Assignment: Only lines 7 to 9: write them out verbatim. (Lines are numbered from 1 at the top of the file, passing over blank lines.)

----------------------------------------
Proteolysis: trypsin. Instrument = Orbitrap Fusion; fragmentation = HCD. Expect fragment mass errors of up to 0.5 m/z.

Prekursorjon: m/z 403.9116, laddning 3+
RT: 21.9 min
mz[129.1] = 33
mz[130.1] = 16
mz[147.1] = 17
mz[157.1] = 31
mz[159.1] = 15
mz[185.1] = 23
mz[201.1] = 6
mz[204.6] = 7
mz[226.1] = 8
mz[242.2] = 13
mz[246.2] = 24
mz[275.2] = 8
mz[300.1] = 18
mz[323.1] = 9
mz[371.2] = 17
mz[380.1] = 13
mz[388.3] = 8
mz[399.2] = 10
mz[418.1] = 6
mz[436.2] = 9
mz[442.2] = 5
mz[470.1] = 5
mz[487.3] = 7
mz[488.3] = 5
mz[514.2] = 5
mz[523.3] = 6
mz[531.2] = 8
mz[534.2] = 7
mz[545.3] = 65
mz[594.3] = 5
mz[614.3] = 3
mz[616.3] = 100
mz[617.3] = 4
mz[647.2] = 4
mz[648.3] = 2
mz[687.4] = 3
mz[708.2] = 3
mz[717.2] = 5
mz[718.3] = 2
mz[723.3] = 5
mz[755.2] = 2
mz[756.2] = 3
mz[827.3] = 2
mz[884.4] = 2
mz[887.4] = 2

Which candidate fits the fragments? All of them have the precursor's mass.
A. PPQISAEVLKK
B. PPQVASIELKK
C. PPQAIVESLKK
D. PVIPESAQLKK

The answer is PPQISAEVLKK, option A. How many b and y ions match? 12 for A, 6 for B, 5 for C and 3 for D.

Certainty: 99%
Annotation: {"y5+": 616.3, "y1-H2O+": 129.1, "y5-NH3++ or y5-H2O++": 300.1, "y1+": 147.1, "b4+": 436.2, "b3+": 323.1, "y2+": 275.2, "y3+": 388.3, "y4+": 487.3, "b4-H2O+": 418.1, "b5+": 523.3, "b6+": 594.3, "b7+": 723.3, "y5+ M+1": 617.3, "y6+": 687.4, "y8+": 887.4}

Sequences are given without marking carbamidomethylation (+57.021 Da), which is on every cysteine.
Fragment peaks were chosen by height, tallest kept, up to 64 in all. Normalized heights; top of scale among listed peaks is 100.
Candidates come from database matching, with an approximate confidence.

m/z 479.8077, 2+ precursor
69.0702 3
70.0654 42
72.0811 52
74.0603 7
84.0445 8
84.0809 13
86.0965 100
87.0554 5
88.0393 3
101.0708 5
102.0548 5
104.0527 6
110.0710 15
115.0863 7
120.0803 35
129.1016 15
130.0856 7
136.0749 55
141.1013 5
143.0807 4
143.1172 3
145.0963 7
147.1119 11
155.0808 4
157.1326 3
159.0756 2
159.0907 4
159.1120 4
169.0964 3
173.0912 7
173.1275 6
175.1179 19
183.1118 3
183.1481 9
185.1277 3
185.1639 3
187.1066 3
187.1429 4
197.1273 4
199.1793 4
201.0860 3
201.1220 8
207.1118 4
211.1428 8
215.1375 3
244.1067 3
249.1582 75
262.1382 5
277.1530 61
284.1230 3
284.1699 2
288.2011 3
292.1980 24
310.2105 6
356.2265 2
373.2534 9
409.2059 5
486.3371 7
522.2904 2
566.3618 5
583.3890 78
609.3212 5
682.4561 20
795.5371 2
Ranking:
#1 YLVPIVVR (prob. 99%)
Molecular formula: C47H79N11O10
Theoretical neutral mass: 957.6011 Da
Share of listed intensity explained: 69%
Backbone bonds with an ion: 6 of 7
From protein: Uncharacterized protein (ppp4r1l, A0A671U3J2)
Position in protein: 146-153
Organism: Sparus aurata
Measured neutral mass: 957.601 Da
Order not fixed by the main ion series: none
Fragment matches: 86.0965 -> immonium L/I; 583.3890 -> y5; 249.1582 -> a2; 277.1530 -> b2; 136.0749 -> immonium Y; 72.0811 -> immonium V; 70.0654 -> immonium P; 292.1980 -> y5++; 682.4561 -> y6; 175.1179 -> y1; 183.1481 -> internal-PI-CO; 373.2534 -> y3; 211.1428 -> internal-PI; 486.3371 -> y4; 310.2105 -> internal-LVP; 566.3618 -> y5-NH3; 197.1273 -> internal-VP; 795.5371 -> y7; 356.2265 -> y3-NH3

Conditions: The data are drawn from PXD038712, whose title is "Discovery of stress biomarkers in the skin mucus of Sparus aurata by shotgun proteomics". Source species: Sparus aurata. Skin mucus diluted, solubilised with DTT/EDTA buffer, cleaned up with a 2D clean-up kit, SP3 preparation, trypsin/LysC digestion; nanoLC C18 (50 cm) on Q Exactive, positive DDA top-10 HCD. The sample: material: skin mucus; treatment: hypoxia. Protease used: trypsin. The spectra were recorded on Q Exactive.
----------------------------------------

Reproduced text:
mz[157.1] = 31
mz[159.1] = 15
mz[185.1] = 23